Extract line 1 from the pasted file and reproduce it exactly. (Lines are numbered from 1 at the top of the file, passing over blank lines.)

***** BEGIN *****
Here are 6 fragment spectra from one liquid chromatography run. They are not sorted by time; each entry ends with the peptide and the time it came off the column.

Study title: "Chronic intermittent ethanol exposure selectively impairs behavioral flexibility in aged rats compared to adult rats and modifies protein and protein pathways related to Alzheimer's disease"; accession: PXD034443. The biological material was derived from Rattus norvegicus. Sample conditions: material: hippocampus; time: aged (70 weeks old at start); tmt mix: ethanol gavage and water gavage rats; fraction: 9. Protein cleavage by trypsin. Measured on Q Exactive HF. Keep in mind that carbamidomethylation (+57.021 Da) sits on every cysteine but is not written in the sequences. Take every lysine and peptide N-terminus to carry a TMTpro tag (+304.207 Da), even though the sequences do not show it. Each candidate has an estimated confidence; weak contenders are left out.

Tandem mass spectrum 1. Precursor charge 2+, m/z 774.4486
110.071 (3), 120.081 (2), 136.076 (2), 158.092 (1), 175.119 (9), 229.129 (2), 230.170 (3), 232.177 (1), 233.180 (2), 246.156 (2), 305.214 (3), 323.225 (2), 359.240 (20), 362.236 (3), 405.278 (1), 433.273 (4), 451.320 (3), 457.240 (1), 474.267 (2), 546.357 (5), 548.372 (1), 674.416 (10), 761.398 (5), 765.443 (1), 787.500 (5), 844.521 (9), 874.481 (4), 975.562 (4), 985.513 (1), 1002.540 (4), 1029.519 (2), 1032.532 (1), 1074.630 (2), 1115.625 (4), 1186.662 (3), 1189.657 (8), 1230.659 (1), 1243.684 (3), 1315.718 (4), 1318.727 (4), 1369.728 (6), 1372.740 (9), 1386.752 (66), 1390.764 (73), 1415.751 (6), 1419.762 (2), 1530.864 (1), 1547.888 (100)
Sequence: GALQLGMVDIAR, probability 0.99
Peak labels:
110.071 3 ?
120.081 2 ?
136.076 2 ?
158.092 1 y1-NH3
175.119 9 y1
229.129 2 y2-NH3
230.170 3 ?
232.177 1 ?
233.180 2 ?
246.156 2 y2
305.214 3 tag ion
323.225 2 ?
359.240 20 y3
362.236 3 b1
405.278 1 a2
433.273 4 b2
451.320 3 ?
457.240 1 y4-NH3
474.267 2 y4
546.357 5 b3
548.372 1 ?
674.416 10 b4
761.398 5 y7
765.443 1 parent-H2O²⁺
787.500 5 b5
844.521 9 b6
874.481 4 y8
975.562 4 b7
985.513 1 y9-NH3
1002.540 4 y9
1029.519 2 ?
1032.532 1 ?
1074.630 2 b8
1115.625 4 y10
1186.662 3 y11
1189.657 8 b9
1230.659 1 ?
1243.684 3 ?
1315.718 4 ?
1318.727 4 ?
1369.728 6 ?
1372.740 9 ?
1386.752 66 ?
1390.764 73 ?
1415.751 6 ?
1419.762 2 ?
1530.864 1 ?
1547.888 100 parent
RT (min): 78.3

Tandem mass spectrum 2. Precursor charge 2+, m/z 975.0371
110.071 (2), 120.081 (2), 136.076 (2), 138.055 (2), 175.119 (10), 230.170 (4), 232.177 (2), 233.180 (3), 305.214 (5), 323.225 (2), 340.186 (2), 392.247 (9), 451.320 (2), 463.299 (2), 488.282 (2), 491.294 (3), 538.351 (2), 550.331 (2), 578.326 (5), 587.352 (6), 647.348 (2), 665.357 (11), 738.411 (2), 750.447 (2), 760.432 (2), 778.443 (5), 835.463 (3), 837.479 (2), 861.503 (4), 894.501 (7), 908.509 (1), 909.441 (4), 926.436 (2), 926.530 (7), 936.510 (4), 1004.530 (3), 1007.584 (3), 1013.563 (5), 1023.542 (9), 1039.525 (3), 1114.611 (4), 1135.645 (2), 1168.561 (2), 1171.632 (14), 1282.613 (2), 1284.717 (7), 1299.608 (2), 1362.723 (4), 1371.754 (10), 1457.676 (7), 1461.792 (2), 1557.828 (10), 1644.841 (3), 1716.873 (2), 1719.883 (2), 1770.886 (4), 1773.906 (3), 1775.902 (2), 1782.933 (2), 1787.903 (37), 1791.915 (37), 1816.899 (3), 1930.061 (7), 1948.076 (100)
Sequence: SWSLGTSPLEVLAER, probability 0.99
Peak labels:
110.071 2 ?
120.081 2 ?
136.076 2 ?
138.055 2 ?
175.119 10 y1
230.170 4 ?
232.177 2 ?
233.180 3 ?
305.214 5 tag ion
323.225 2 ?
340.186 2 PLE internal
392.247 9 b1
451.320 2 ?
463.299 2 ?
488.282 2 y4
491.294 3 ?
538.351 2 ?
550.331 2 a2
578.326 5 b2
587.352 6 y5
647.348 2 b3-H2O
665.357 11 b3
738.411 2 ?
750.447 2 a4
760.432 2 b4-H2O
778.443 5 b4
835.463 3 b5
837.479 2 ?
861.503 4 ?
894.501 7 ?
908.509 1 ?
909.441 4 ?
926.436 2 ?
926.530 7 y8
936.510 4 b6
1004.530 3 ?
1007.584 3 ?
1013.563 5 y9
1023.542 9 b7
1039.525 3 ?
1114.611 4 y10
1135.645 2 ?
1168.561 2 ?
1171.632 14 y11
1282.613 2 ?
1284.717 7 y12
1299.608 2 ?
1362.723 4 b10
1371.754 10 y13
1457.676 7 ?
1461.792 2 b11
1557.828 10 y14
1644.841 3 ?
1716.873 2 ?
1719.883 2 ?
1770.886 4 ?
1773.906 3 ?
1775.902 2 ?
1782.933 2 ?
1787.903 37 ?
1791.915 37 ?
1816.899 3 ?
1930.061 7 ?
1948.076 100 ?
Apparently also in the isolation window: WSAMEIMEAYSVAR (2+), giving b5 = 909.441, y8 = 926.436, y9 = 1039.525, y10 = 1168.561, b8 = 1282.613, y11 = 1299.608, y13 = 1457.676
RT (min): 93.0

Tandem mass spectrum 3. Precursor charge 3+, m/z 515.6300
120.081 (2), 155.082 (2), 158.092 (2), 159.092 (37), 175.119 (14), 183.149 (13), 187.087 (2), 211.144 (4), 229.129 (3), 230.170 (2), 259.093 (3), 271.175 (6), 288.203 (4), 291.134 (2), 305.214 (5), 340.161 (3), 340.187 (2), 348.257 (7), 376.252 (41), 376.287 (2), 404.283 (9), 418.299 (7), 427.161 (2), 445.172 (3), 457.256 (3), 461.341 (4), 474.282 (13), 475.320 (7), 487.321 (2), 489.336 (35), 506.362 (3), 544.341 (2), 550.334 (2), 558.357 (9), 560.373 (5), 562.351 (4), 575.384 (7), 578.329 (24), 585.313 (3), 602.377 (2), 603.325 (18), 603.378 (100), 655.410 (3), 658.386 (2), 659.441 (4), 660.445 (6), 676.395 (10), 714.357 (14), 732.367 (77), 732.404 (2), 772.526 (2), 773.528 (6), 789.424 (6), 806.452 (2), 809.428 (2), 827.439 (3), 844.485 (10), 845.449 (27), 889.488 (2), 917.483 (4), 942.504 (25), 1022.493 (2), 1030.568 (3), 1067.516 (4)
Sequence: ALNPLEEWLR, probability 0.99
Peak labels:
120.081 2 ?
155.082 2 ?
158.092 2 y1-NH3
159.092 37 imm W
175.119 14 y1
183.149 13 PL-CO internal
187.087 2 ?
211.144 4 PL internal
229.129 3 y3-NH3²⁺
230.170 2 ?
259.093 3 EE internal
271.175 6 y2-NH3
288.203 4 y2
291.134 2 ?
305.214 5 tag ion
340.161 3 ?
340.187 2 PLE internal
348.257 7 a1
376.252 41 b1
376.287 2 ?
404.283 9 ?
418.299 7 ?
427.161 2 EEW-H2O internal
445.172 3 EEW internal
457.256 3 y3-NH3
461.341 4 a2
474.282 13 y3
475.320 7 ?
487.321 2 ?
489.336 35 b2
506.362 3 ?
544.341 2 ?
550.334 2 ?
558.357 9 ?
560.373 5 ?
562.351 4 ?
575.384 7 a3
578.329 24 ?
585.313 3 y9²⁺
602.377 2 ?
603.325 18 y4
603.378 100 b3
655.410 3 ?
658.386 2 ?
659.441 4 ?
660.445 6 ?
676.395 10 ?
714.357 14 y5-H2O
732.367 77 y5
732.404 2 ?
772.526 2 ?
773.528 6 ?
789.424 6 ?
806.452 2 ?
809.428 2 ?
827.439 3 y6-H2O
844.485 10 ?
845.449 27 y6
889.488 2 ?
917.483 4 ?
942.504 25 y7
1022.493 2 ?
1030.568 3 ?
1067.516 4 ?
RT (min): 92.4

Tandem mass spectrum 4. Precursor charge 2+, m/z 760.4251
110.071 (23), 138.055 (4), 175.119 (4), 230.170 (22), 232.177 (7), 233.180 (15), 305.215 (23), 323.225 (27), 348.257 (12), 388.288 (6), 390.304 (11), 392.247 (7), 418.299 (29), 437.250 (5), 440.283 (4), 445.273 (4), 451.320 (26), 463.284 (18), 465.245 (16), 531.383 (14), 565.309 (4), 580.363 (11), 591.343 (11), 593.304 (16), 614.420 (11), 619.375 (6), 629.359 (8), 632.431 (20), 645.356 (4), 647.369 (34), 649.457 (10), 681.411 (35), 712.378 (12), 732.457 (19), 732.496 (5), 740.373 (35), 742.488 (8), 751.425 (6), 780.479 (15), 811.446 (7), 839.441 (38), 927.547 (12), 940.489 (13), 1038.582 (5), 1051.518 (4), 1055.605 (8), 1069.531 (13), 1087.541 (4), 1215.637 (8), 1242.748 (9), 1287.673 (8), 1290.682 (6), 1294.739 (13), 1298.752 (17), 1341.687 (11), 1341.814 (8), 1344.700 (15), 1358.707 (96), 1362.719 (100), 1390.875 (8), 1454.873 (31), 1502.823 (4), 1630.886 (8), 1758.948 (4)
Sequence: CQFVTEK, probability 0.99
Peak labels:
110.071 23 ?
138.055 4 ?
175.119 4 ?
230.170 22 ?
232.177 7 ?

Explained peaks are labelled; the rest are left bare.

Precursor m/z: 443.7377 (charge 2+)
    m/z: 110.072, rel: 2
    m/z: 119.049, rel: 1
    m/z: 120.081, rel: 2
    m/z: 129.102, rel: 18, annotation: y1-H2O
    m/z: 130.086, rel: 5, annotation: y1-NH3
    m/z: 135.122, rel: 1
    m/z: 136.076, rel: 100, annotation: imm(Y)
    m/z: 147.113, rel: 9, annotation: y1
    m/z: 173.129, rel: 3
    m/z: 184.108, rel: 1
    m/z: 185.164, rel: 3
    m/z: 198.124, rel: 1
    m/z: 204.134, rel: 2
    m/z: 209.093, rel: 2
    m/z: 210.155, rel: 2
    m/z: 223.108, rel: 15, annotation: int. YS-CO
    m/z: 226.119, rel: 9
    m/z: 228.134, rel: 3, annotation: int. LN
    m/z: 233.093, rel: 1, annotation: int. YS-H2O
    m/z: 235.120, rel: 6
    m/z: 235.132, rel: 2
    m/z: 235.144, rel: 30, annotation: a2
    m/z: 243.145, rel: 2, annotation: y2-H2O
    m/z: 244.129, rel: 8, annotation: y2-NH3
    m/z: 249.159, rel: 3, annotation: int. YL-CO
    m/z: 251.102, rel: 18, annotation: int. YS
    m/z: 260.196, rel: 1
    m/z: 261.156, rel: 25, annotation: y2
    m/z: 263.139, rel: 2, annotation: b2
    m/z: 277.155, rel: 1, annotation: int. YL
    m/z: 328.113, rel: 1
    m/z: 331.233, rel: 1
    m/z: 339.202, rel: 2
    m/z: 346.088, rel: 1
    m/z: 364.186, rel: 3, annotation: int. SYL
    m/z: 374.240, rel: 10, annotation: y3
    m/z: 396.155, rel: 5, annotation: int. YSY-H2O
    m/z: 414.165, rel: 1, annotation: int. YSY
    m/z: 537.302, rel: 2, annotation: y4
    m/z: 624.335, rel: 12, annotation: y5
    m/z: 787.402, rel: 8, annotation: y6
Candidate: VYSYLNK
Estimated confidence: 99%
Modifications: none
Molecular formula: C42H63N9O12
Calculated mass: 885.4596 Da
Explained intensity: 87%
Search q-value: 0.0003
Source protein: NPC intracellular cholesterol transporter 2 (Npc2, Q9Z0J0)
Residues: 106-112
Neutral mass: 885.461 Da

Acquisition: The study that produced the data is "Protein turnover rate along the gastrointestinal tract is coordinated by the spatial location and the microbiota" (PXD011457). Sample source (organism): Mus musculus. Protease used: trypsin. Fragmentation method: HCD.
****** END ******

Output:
Here are 6 fragment spectra from one liquid chromatography run. They are not sorted by time; each entry ends with the peptide and the time it came off the column.